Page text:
Firstly, he wanted his former teachers to be the first to hear the Dharma. But he learned that they had all recently died. Then, he remembered his former colleagues. He believed their minds were ready to grasp his teachings. He then left Bodh Gaya to meet his former companions in an area known as Deer Park.
But when he approached his companions, the five ascetics decided to ignore him. This was because of his previous rejection. But as Buddha came closer, they noticed a change in his presence.
They created a seat for Buddha, unaware of the level of his attainment. As he spoke, they recognized a change in his understanding of the world. He had attained enlightenment. As he expounded his revelations, they looked upon him with reverence.
They knew they were in the presence of a fully Enlightened Buddha.
A being who had followed his own path (the Middle Way) and had arrived at enlightenment.
The foundation of the Middle Way bases itself on the Four Noble truths, the Noble Eightfold Path, and the Twelvefold Chain of Causation.
Buddha perfected his knowledge and understanding of these principles. The Four Noble Truths are based on the laws of cause and effect.
The first truth is the recognition that suffering exists in the world.
The second truth states that suffering is caused by desire and craving.
The third truth reveals that there is a way out and that the suffering in the world can be eliminated.
The fourth truth establishes the Noble Eightfold Path as the means to end suffering and attachment in the world. The Noble Eightfold Path is the Right view, Right thought, Right speech, Right action, Right livelihood, Right effort, Right mindfulness, and Right concentration.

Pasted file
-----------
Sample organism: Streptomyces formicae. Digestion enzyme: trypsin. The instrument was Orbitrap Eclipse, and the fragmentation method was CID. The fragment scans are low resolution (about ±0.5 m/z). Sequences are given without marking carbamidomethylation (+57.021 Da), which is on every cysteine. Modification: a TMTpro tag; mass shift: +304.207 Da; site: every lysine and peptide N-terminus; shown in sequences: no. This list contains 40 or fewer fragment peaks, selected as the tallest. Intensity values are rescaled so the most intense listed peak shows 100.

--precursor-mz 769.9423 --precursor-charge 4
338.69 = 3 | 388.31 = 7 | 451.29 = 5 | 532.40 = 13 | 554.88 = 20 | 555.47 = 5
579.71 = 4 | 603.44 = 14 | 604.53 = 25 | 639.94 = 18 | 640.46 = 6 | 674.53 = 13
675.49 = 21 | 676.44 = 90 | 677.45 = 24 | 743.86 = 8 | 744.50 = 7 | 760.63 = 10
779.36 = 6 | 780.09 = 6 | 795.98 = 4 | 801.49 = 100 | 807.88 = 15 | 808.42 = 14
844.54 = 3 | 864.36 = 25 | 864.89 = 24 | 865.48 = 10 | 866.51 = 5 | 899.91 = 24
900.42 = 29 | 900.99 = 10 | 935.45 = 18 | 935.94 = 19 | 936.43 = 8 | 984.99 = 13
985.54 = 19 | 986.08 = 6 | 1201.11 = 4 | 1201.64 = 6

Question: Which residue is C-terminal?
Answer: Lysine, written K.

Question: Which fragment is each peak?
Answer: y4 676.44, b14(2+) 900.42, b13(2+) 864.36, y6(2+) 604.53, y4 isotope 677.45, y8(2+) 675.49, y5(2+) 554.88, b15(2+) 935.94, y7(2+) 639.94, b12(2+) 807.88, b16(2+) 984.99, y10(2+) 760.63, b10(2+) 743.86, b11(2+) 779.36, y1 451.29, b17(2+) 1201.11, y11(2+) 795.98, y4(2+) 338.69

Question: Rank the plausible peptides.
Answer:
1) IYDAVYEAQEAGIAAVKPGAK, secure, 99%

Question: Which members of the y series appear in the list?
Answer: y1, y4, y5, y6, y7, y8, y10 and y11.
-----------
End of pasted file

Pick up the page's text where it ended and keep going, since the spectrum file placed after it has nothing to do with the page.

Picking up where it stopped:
The Twelvefold Chain of Causation relates to the interdependency of all things. All things are contingent upon one another.
The Life of Buddha became a paradigm for followers of Buddhism. He was a teacher of the Middle Way. It was through meditation and diligent striving, he attained Supreme Enlightenment.
The time Buddha spent explaining the universal truths to his companions at Deer Park became known as the First Sermon. Within this Sermon is the foundation of all Buddhist thoughts.
After hearing his teaching, each of them became highly realized. They became the foundation for the Sangha, or community of followers. And completed the precious triad of the Buddha, the Dharma, and the Sangha.
The first sermon established Buddha as the fundamental teacher of humankind.
With the support of the Sangha, he went on teaching the Dharma for another 40 years. The end of his teaching came with his death at the age of 80. His final cessation (Parinirvana) was the result of his understanding of suffering. He attained Nirvana and cessation from any future rebirths. He would never again be reborn because he had conquered samsara. The attainment of enlightenment is the focus of all Buddhist practices.
Thus, Prince Siddhartha became known as Buddha, Tathagata (the Thus Come One/Thus Gone One).